Vic Carucci’s Monday column identifies what some of us watchers noticed Saturday. In the second half, I was observing what the TV close-up showed of Josh Allen’s face. As a retired clinical psychologist with 30-plus years of diagnosing and treating patients/clients, I said to myself, “this man is either due for a concussion check or is having an extreme anxiety reaction.”
His eyes were dilated in a fixed stare, the upper half of his face was red, to name just two symptoms. Just then, two of my friends commented: one said, “he looks like a deer caught in the headlights;” the other said, “that look is like the veterans’ faces right after combat.”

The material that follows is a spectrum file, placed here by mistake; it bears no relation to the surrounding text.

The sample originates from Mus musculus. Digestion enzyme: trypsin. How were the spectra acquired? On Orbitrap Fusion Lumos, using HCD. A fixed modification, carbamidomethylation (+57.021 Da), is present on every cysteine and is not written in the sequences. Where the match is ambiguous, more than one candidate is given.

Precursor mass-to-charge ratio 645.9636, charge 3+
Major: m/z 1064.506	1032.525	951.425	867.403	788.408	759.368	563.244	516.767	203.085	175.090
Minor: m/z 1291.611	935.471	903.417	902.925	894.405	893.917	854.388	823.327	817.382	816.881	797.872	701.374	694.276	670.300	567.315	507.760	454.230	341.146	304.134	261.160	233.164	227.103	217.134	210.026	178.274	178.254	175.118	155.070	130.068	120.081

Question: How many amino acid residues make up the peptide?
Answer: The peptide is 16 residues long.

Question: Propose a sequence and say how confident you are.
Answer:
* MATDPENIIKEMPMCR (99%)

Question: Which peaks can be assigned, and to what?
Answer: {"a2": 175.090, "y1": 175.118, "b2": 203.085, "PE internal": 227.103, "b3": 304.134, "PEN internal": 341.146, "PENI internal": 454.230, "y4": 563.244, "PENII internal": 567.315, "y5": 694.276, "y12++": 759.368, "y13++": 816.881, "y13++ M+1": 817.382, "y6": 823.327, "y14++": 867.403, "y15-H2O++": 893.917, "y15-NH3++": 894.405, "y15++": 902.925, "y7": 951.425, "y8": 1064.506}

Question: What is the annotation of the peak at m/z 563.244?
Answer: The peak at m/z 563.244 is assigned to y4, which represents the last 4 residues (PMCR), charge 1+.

These reactions seem to support Carucci’s comment: Allen needs to work on “the area above his shoulder pads. He needs to figure out how to gain better control of his emotions.”
As Carucci is quick to point out, these comments are not to suggest a lack of terrific skills and attitude. Rather, it suggests a clinical problem, high anxiety, which Allen himself has mentioned (“pre-game jitters”). However, most of us with this level of anxiety won’t be able to figure out a solution.
A sports psychologist and/or physician working with athletes can address this difficultly and help the quarterback we all want to succeed.
Frederick B. Cooley, Ph.D., MBA